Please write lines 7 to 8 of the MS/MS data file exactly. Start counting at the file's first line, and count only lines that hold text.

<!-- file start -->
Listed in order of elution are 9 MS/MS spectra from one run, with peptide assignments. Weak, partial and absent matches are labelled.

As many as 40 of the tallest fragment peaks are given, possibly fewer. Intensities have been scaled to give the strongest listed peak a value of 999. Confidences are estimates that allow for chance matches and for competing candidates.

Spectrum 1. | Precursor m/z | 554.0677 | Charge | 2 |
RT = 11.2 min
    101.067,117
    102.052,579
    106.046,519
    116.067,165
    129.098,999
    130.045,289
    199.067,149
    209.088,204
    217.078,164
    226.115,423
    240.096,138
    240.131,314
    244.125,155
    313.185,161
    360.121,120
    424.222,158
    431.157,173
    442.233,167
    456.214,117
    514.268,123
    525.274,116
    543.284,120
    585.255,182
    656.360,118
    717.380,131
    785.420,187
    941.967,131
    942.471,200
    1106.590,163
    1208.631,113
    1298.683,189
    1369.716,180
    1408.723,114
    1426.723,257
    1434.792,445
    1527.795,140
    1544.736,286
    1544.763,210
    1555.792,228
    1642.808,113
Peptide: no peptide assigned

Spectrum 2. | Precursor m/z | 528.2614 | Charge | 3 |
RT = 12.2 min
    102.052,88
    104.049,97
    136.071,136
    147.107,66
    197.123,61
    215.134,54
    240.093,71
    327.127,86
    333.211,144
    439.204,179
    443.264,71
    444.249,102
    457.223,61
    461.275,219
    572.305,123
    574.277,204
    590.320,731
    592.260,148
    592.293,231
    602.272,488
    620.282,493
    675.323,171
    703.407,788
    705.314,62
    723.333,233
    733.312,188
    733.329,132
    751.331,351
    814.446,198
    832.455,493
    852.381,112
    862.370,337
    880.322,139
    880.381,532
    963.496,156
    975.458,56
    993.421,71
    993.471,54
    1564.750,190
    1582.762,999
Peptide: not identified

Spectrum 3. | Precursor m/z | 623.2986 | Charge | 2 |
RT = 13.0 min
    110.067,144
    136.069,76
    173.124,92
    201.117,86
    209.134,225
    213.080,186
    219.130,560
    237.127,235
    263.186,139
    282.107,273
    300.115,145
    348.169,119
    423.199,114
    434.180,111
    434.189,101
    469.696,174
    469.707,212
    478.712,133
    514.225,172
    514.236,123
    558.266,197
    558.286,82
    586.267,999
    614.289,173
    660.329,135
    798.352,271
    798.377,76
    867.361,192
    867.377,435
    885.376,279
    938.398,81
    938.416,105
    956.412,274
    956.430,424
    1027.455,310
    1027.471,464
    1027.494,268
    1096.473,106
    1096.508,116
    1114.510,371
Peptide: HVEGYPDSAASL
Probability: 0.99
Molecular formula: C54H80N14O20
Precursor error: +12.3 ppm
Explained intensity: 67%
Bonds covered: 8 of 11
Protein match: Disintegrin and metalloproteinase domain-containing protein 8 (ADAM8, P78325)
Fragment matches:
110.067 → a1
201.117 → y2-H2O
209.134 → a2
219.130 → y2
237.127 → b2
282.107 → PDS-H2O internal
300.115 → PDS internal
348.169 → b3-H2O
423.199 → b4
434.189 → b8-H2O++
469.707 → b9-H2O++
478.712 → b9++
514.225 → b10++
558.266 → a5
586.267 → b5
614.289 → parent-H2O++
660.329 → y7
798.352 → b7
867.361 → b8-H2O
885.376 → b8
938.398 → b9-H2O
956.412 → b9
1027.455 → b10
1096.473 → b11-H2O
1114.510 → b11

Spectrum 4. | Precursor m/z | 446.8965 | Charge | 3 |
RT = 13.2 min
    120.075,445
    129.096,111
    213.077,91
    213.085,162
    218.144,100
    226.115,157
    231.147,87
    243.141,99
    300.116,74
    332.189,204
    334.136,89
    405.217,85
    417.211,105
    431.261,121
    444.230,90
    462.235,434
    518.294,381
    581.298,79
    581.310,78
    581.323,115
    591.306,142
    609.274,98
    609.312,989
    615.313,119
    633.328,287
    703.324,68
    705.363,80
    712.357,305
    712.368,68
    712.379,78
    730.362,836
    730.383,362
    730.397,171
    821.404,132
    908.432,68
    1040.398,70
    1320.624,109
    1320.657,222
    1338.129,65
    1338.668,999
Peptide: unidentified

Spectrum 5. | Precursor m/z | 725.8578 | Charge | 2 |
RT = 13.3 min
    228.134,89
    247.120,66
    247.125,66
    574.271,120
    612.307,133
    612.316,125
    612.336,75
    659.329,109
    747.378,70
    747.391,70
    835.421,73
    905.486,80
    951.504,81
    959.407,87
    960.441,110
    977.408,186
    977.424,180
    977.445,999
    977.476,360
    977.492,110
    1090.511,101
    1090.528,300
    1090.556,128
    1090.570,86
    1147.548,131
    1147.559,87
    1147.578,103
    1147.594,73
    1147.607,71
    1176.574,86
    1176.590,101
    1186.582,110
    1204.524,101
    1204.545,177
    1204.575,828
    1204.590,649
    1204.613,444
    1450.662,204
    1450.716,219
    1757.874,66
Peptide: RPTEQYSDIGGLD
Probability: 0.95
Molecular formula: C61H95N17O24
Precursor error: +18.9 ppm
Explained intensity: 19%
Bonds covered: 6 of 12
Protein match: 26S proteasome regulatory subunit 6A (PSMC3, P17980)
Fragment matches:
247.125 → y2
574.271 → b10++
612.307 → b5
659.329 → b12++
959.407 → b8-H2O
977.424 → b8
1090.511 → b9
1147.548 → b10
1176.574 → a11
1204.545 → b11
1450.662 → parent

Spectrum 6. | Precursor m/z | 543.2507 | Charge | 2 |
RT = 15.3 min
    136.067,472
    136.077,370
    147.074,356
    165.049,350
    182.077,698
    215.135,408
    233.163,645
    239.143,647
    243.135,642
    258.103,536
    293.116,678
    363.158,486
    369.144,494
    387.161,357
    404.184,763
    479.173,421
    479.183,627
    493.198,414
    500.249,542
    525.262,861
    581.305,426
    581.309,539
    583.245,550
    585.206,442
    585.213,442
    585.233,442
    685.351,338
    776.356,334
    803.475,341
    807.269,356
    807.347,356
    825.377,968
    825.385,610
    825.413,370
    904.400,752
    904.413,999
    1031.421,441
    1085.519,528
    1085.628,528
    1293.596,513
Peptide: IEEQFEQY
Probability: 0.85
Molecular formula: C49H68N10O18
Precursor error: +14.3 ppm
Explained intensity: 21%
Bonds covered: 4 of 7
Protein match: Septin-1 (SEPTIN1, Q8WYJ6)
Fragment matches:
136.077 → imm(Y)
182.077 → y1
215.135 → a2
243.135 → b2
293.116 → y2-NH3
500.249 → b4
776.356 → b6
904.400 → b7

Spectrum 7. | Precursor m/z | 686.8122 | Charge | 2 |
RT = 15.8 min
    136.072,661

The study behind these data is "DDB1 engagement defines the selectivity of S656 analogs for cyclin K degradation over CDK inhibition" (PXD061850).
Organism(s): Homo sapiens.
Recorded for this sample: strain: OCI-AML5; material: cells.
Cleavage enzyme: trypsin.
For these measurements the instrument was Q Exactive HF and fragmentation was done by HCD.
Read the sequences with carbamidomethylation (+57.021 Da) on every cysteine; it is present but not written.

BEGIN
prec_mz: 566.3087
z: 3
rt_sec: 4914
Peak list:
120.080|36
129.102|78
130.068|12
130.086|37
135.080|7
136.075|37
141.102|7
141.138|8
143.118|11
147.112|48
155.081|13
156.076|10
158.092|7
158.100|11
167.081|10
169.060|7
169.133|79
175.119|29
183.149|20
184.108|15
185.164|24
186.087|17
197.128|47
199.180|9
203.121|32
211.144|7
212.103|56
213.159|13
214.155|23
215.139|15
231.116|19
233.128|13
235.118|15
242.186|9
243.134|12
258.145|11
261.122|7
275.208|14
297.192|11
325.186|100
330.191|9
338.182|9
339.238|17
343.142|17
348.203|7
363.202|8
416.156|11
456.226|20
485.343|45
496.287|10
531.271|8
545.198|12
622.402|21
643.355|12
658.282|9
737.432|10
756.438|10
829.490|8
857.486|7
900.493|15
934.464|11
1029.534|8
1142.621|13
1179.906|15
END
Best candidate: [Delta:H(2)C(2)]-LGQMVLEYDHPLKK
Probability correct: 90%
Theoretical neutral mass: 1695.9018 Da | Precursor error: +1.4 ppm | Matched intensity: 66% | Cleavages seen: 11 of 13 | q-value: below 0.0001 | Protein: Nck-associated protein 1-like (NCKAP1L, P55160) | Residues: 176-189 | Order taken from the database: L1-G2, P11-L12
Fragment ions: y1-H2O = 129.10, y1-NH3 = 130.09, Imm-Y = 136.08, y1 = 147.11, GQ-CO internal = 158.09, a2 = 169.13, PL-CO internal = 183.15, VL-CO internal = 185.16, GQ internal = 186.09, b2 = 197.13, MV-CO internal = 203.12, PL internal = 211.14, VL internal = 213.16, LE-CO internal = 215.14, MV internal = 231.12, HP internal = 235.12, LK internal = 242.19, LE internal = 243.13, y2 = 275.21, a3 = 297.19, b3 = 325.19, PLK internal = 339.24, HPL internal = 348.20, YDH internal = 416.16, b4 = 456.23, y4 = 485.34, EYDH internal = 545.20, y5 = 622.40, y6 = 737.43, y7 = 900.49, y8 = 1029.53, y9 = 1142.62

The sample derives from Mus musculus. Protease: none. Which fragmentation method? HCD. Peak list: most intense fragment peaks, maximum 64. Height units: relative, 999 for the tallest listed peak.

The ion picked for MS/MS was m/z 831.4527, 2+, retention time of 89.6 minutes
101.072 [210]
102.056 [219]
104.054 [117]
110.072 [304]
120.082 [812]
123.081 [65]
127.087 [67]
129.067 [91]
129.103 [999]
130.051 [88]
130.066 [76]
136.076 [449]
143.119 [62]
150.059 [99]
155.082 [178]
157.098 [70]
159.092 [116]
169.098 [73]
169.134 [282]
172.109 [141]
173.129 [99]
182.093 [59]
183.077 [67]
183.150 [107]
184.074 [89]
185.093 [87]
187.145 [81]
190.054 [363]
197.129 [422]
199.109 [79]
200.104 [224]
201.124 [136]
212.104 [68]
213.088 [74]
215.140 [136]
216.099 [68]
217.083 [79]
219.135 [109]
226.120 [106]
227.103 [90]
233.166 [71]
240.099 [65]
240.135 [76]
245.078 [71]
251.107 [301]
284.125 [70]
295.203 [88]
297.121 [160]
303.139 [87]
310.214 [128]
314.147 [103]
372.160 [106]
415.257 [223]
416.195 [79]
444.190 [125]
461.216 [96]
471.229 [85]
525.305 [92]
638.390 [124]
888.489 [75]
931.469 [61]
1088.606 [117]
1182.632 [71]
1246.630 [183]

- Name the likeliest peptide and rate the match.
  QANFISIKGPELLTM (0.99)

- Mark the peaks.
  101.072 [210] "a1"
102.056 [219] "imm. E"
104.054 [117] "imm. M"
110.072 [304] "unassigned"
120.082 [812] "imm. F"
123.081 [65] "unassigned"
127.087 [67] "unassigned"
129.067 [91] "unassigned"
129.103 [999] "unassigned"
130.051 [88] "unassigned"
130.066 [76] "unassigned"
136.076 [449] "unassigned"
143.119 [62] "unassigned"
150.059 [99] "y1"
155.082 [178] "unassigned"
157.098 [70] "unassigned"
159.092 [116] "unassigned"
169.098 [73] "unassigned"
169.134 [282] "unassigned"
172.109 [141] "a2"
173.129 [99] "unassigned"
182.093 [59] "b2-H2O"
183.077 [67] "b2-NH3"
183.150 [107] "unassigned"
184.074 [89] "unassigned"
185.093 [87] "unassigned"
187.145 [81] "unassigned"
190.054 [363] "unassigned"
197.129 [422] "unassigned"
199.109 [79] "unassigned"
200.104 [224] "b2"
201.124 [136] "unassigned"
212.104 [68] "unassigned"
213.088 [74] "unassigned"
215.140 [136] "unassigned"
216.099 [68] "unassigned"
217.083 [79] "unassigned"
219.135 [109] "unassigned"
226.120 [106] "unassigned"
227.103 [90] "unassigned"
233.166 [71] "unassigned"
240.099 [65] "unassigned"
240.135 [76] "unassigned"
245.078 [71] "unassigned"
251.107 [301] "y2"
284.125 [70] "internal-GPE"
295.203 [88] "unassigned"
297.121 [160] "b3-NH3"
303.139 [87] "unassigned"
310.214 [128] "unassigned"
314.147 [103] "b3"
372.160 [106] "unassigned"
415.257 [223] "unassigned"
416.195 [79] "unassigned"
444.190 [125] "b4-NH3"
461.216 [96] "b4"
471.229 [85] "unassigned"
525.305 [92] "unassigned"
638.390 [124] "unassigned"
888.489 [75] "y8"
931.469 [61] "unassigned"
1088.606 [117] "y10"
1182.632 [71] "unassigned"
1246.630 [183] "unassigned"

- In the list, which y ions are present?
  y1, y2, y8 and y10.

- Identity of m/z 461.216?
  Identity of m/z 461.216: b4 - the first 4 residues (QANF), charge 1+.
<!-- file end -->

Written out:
    106.046,519
    116.067,165